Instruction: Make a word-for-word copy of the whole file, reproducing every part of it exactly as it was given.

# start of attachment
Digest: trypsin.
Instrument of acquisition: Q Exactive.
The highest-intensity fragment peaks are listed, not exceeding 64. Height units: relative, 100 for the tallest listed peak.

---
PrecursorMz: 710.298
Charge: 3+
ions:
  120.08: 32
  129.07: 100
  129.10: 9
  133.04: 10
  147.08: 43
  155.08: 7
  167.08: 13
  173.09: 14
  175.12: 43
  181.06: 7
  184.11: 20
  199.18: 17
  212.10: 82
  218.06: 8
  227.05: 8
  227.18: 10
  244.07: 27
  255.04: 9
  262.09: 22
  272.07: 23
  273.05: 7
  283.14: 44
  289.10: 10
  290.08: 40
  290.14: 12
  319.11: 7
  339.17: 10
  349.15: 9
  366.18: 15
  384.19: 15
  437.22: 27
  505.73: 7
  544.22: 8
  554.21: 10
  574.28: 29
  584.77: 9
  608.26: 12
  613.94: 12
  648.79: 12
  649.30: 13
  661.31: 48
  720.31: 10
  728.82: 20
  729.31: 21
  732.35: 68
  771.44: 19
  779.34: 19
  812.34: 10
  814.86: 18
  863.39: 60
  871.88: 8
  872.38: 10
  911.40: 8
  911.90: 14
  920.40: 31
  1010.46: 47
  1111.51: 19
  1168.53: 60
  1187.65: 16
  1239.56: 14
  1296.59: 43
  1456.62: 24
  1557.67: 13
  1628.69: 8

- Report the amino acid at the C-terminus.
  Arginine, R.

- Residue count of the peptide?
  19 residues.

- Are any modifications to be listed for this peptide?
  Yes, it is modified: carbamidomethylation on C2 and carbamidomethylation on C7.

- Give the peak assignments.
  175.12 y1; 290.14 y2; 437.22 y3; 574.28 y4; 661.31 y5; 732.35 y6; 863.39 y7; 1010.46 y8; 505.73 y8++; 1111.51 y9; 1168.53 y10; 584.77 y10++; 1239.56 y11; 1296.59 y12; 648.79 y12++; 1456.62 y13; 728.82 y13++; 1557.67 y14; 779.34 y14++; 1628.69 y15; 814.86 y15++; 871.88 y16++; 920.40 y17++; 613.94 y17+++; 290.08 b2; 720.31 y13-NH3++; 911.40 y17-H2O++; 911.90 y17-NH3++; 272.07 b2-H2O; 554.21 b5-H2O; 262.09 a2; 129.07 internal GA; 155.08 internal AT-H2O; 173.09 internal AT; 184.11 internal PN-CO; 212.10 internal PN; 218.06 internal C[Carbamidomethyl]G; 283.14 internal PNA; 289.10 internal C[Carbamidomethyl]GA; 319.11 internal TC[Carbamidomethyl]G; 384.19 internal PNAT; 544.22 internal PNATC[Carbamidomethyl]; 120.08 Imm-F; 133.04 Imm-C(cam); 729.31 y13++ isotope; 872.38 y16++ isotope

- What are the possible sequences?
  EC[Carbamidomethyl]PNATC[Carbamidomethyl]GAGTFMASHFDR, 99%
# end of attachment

Digest: trypsin.
Instrument of acquisition: Q Exactive.
The highest-intensity fragment peaks are listed, not exceeding 64. Height units: relative, 100 for the tallest listed peak.

---
PrecursorMz: 710.298
Charge: 3+
ions:
  120.08: 32
  129.07: 100
  129.10: 9
  133.04: 10
  147.08: 43
  155.08: 7
  167.08: 13
  173.09: 14
  175.12: 43
  181.06: 7
  184.11: 20
  199.18: 17
  212.10: 82
  218.06: 8
  227.05: 8
  227.18: 10
  244.07: 27
  255.04: 9
  262.09: 22
  272.07: 23
  273.05: 7
  283.14: 44
  289.10: 10
  290.08: 40
  290.14: 12
  319.11: 7
  339.17: 10
  349.15: 9
  366.18: 15
  384.19: 15
  437.22: 27
  505.73: 7
  544.22: 8
  554.21: 10
  574.28: 29
  584.77: 9
  608.26: 12
  613.94: 12
  648.79: 12
  649.30: 13
  661.31: 48
  720.31: 10
  728.82: 20
  729.31: 21
  732.35: 68
  771.44: 19
  779.34: 19
  812.34: 10
  814.86: 18
  863.39: 60
  871.88: 8
  872.38: 10
  911.40: 8
  911.90: 14
  920.40: 31
  1010.46: 47
  1111.51: 19
  1168.53: 60
  1187.65: 16
  1239.56: 14
  1296.59: 43
  1456.62: 24
  1557.67: 13
  1628.69: 8

- Report the amino acid at the C-terminus.
  Arginine, R.

- Residue count of the peptide?
  19 residues.

- Are any modifications to be listed for this peptide?
  Yes, it is modified: carbamidomethylation on C2 and carbamidomethylation on C7.

- Give the peak assignments.
  175.12 y1; 290.14 y2; 437.22 y3; 574.28 y4; 661.31 y5; 732.35 y6; 863.39 y7; 1010.46 y8; 505.73 y8++; 1111.51 y9; 1168.53 y10; 584.77 y10++; 1239.56 y11; 1296.59 y12; 648.79 y12++; 1456.62 y13; 728.82 y13++; 1557.67 y14; 779.34 y14++; 1628.69 y15; 814.86 y15++; 871.88 y16++; 920.40 y17++; 613.94 y17+++; 290.08 b2; 720.31 y13-NH3++; 911.40 y17-H2O++; 911.90 y17-NH3++; 272.07 b2-H2O; 554.21 b5-H2O; 262.09 a2; 129.07 internal GA; 155.08 internal AT-H2O; 173.09 internal AT; 184.11 internal PN-CO; 212.10 internal PN; 218.06 internal C[Carbamidomethyl]G; 283.14 internal PNA; 289.10 internal C[Carbamidomethyl]GA; 319.11 internal TC[Carbamidomethyl]G; 384.19 internal PNAT; 544.22 internal PNATC[Carbamidomethyl]; 120.08 Imm-F; 133.04 Imm-C(cam); 729.31 y13++ isotope; 872.38 y16++ isotope

- What are the possible sequences?
  EC[Carbamidomethyl]PNATC[Carbamidomethyl]GAGTFMASHFDR, 99%